While some men can get away with anything when it comes to shaving, some of us aren’t that lucky.
Razor burn is that burning sensation that follows soon after completing a shave and is usually associated with redness and even swelling.
While razor burn affects mostly men who shave frequently with a razor blade, it can still be an issue in the case of electric shaving.
In this article we’ll see what we can do in order to reduce it to a minimum.
What causes electric razor burn? Tips to eliminate razor burn caused by electric shavers
The majority will see a clear improvement, but razor burn can still be present to a certain degree. If you have sensitive skin that is prone to irritation you are more likely to be affected.
So why is razor burn still present with electric shavers? After all, we’re not dealing with a blade that comes in direct contact with the skin anymore.
In my opinion, it is a combination of several factors that can be grouped into four categories. Let’s see what they are and how to address each of them.
1. Electric razor basics
Use a suitable electric shaver.
Even if you do everything right, you simply can’t make up for a shaver that’s plain bad if you want to eliminate or at least reduce razor burn.
An electric razor that is gentle to the skin and doesn’t get hot during use would be a good starting point.
The Braun Series 9 is arguably one of the best electric shavers for this scenario. However, they are pretty expensive.
A more cost-effective, but still very capable razor would be the tried and tested Series 7. This was and still is to some degree the benchmark for shaving comfort.
The latest iteration of Braun’s Series 5 line comes very close to the Series 7 performance-wise, but at an even lower price.
Braun dominates the list of recommended shavers simply because in my experience they seem to be more forgiving and more comfortable out of the box compared to other manufacturers.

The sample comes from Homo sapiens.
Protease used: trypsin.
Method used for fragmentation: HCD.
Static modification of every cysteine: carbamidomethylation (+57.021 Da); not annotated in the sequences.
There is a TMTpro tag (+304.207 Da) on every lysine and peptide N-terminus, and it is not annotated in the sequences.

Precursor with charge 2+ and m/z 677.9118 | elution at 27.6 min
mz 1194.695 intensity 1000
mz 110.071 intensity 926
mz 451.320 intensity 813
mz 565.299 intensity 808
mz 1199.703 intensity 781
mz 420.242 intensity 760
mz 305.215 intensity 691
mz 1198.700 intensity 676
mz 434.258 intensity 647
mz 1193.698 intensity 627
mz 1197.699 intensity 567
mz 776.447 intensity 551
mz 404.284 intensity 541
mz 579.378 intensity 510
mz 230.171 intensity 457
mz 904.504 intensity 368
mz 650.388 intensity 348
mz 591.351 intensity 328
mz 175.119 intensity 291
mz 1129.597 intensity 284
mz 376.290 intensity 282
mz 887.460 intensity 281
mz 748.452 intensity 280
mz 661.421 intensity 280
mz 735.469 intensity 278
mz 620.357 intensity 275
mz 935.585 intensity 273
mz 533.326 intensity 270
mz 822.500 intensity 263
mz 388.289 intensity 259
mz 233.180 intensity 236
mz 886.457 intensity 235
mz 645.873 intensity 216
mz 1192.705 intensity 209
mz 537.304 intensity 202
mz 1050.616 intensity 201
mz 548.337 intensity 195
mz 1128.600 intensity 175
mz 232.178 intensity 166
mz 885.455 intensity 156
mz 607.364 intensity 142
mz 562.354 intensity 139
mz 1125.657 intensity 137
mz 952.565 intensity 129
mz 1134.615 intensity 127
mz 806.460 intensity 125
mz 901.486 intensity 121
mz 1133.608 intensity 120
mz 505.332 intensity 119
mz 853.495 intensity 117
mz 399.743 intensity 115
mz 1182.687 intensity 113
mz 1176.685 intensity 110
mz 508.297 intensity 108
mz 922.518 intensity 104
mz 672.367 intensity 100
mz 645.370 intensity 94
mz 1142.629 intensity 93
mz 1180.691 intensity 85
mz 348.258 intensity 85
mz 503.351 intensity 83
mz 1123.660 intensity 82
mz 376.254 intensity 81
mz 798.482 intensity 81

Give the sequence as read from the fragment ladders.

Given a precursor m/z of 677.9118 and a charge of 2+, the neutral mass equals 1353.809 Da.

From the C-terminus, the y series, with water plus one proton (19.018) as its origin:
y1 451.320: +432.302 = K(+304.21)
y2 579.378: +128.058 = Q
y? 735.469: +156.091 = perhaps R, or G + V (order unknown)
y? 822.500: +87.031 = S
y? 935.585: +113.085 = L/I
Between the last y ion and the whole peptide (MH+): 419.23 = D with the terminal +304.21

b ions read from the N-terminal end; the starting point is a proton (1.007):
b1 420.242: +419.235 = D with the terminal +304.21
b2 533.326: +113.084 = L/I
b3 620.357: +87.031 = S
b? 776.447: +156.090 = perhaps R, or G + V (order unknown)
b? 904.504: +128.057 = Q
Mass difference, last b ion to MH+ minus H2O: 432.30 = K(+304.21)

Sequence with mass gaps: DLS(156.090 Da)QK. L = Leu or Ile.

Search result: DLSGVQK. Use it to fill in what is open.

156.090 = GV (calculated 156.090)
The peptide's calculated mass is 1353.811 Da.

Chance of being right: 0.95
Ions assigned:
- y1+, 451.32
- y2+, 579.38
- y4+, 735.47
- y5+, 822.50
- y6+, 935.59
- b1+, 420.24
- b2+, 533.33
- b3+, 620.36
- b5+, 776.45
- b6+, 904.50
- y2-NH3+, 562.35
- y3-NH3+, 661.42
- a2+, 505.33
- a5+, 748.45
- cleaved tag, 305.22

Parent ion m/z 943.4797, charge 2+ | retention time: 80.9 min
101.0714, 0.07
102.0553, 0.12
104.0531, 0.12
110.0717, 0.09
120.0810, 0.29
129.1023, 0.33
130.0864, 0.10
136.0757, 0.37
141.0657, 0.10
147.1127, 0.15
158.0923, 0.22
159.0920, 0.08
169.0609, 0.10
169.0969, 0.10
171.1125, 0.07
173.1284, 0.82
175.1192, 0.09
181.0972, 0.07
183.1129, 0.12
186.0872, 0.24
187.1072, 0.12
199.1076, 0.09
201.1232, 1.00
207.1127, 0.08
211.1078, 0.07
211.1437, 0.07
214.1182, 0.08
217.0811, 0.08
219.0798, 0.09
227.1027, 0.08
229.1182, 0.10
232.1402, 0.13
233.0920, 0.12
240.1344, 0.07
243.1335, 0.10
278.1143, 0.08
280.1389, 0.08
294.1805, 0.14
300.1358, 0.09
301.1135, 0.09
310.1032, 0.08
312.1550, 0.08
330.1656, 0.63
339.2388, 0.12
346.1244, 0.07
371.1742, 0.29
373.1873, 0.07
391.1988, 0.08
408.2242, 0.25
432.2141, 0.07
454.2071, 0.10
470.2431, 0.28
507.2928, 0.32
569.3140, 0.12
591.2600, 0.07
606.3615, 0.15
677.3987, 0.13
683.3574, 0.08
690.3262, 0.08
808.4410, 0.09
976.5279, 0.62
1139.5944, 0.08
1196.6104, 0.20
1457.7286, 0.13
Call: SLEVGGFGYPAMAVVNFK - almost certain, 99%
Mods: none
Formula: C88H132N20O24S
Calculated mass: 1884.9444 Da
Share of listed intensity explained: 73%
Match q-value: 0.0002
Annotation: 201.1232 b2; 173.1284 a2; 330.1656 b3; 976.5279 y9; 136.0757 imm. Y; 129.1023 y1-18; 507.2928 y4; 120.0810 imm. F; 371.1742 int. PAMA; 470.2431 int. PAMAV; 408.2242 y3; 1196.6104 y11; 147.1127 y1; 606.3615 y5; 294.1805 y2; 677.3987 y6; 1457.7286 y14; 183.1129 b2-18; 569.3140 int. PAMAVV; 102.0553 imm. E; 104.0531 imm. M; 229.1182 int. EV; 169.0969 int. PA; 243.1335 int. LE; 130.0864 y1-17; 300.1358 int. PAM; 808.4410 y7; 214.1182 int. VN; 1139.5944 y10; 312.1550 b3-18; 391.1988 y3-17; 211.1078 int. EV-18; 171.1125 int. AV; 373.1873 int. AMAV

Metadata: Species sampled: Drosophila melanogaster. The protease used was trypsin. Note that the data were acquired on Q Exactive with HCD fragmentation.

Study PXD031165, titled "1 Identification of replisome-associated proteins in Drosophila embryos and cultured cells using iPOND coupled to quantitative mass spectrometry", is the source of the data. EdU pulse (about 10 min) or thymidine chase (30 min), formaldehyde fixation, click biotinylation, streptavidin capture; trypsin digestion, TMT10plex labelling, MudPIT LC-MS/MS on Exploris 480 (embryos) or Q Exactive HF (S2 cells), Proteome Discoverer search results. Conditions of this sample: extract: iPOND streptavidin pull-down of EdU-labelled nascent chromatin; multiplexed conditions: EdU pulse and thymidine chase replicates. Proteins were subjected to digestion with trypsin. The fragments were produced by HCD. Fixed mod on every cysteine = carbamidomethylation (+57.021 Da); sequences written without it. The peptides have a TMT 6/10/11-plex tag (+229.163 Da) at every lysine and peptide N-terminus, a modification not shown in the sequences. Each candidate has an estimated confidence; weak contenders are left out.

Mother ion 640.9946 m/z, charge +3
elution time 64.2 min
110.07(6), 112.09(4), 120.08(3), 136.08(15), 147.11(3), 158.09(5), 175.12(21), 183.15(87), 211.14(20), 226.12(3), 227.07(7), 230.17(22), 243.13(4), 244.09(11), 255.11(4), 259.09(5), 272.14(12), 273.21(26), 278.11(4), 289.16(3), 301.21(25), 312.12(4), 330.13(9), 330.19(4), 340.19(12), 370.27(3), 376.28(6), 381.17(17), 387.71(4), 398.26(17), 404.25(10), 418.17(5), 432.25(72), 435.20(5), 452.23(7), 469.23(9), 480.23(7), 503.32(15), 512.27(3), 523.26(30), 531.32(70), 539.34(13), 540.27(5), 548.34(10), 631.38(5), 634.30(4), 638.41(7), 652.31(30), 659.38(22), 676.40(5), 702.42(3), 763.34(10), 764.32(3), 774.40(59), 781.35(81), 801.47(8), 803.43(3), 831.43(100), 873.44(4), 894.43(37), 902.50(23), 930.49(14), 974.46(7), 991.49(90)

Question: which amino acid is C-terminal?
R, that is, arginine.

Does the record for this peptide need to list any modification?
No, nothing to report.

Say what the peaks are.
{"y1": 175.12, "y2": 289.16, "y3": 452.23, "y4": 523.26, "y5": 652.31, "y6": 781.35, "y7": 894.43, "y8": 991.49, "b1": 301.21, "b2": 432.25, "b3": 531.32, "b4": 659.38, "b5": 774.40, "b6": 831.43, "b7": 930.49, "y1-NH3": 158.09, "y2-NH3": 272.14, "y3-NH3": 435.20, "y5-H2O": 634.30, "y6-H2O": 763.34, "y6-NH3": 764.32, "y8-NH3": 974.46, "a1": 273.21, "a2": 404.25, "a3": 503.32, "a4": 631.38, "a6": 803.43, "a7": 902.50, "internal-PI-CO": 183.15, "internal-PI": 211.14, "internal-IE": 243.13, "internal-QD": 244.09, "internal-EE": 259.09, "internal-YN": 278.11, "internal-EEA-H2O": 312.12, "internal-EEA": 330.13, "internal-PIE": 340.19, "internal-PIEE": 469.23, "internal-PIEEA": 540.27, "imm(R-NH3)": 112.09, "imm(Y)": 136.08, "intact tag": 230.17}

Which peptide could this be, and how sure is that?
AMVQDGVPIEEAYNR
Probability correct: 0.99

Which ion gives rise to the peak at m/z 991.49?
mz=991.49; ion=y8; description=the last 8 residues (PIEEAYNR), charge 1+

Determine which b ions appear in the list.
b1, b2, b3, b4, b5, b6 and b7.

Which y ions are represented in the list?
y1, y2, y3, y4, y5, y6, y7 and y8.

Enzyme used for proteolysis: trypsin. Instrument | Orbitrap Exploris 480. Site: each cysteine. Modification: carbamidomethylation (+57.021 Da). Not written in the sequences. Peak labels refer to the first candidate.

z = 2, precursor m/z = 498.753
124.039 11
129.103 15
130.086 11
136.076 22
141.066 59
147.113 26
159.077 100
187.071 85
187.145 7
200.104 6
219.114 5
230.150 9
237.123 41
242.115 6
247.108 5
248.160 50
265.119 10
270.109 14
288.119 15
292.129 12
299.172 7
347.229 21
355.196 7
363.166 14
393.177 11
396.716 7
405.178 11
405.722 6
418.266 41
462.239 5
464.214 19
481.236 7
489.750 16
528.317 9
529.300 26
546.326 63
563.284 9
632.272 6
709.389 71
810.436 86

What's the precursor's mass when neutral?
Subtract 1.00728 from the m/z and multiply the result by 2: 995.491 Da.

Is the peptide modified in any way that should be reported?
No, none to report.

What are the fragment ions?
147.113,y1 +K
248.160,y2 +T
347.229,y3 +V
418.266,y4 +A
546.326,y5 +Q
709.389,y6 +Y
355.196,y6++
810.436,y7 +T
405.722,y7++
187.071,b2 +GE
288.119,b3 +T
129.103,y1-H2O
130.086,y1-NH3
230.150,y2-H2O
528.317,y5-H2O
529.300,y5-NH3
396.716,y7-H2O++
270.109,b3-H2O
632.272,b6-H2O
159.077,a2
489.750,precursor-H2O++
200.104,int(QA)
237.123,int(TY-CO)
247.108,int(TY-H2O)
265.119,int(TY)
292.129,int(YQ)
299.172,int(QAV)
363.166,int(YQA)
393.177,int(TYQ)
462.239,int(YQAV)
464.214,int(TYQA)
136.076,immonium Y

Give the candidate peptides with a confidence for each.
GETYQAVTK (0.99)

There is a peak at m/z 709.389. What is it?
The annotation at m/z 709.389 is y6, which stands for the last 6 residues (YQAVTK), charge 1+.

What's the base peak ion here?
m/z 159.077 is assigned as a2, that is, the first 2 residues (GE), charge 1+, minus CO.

Replace dull blades and worn foils.
Sharp blades and undamaged foils are vital for the comfort during and after the shave.
With time the blades will become dull, the foils will wear and even begin to warp. As a result, you’ll need to apply more pressure, do more strokes and basically end up with razor burn. If you’re beginning to notice any of these, it’s time to replace the blades and foils.
Moreover, shaving will take longer and the shaving head can get increasingly hotter. And heat is definitely something you’ll want to avoid.
Lubricate the foils and blades.
This will minimize the heat generated during use and will also prolong the life of the blades.
If your electric shaver doesn’t come with an automatic cleaning station or you simply don’t use it on a regular basis, you must lubricate the shaver yourself.
Luckily, it’s an easy and inexpensive procedure.
Here’s a complete guide on how to do it.
Thoroughly clean your razor after every use.
Hairs, dead skin, dirt and debris build ups will affect the performance and bacteria will thrive.
Some electric razors come with a cleaning & charging station that automatically cleans, sanitizes, lubricates and dries your shaver.
If that’s not an options, always clean your razor thoroughly after each use according to the manufacturer’s instructions. Most modern electric razors can be safely rinsed under tap water as well for an effective cleaning.
Make sure the battery has enough juice.
This is not only important to complete the shave, but some razors can’t maintain peak power when the battery is almost drained.
This can cause pulling and force you to do unnecessary passes to get a clean shave, leading to discomfort and irritation.
2. Prep work
Dry shaving only: keep your face and shaver as dry as possible.
While washing your face and regularly exfoliating the skin are mandatory, avoid doing it right before a dry shave.
Also, make sure your razor is perfectly dry as well for optimal performance and comfort.
Dry shaving only: use pre electric shave product.
It will absorb all the moisture and skin oils while making the hairs stand up and adding an additional layer of lubrication for the razor to glide on.